February 21, 2020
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So Who Caught The Whale?

High adventure and skulduggery on the 'aluminium trail'

So Who Caught The Whale?
So Who Caught The Whale?
outlookindia.com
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When I first heard about CNAC 58, a Dakota that crashed in the Eastern Himalayas in 1943, my head was swirling with dreams of picturesque adventure. Still on the cusp of 40, I nursed fantasies of striding ruggedly through a storyboard that was part Lost Horizon, part Tintin in Tibet. By the time I actually huffed my way up to the wreck on a remote mountainside in Arunachal Pradesh in October 2005, my sprightly companions were calling me Captain Haddock.

More like Captain Ahab! In the months after I limped home, the aeroplane remained a consuming obsession. The problem was that although we found two engines, a tail, a wing and even newspapers from 1943, we didn't find anything that said 'CNAC 58'. Two months later, after reading my account of the trip in Outlook, and asking me for directions, an American adventurer named Clayton Kuhles went up to the same site and came back maintaining that this wasn't CNAC 58 but some other aircraft entirely.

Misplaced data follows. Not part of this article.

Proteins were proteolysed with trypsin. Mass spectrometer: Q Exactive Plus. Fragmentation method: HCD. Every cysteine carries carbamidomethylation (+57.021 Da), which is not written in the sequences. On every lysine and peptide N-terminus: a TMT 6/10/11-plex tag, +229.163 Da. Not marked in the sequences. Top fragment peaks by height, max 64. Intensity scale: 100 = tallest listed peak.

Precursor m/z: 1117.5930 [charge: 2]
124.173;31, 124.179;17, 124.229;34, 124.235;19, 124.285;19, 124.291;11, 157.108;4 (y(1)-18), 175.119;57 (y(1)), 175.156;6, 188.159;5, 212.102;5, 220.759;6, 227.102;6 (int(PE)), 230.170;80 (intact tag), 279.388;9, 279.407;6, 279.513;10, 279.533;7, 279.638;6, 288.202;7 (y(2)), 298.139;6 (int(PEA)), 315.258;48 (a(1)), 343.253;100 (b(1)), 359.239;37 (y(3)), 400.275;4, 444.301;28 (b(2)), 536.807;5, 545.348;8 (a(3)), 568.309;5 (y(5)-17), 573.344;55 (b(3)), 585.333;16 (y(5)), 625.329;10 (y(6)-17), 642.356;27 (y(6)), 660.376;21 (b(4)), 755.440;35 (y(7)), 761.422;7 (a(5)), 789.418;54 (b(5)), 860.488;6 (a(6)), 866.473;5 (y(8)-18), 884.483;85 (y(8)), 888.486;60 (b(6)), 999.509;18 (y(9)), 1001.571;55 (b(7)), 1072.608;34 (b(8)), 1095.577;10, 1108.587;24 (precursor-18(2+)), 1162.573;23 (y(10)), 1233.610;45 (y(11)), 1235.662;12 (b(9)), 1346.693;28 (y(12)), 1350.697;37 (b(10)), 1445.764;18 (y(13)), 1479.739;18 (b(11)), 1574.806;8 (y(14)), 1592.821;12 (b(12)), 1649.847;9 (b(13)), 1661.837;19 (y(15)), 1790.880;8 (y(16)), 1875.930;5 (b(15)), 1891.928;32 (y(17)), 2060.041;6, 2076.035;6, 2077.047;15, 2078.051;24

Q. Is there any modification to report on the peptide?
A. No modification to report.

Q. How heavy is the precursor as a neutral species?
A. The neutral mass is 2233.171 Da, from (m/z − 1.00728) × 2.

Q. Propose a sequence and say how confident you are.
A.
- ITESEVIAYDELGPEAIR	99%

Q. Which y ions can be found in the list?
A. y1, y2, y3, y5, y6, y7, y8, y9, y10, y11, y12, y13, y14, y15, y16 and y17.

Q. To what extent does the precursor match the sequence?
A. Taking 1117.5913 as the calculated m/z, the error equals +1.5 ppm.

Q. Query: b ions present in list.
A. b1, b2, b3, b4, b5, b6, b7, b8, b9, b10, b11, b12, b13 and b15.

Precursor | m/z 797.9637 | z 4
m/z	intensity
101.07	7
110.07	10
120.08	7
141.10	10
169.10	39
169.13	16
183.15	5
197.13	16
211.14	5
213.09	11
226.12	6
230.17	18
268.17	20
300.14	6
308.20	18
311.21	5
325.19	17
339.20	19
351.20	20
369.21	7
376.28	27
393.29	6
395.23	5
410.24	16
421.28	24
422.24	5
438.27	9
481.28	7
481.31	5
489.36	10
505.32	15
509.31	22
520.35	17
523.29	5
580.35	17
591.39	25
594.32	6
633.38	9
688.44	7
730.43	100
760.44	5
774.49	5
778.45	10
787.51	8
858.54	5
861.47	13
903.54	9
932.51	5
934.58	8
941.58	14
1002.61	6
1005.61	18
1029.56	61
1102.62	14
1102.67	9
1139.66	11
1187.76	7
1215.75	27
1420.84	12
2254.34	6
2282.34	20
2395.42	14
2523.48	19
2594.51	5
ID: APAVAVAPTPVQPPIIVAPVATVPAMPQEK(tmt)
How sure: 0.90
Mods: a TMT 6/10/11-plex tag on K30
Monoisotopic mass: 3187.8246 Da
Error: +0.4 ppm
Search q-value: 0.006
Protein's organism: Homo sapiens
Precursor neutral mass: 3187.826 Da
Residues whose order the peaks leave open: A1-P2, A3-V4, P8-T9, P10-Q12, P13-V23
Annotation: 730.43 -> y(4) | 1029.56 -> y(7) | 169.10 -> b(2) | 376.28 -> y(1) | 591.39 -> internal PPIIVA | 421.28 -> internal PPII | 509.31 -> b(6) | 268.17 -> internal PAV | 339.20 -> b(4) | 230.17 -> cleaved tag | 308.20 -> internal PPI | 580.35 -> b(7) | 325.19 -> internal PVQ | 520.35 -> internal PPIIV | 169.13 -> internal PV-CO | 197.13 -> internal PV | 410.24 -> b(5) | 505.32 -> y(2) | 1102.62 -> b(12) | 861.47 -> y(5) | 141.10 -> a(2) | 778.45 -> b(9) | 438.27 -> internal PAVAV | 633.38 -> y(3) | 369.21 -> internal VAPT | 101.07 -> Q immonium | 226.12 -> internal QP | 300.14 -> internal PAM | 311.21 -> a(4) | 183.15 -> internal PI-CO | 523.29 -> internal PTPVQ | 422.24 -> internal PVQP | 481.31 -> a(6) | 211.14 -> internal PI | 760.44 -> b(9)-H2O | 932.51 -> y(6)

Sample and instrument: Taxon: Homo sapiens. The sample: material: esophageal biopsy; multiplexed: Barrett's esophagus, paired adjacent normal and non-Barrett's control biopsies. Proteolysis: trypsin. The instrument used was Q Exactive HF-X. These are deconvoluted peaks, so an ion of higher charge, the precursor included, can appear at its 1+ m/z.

Why did this matter? Because the two pilots of CNAC 58 had survived the crash and lived to tell an epic tale. One of them, Joe Rosbert, was still alive and I had met him. All right, it's not Moby Dick, but CNAC 58 is a good story.

And so began another tortuous odyssey of research on Internet aviation databases and discussion forums, until I was able to establish with credible certainty that the registration number 42-15890, faintly visible on the tail we had found, was indeed the original serial number of CNAC 58.

So it is with considerable surprise that I now learn from Clayton Kuhles' website that he discovered CNAC 58 a.k.a. 42-15890 in December 2005! Clayton reports that he is unaware of anyone else having visited the site before him. Grrr. Perhaps he means he's the first white man to locate the crash. I'll grant him that.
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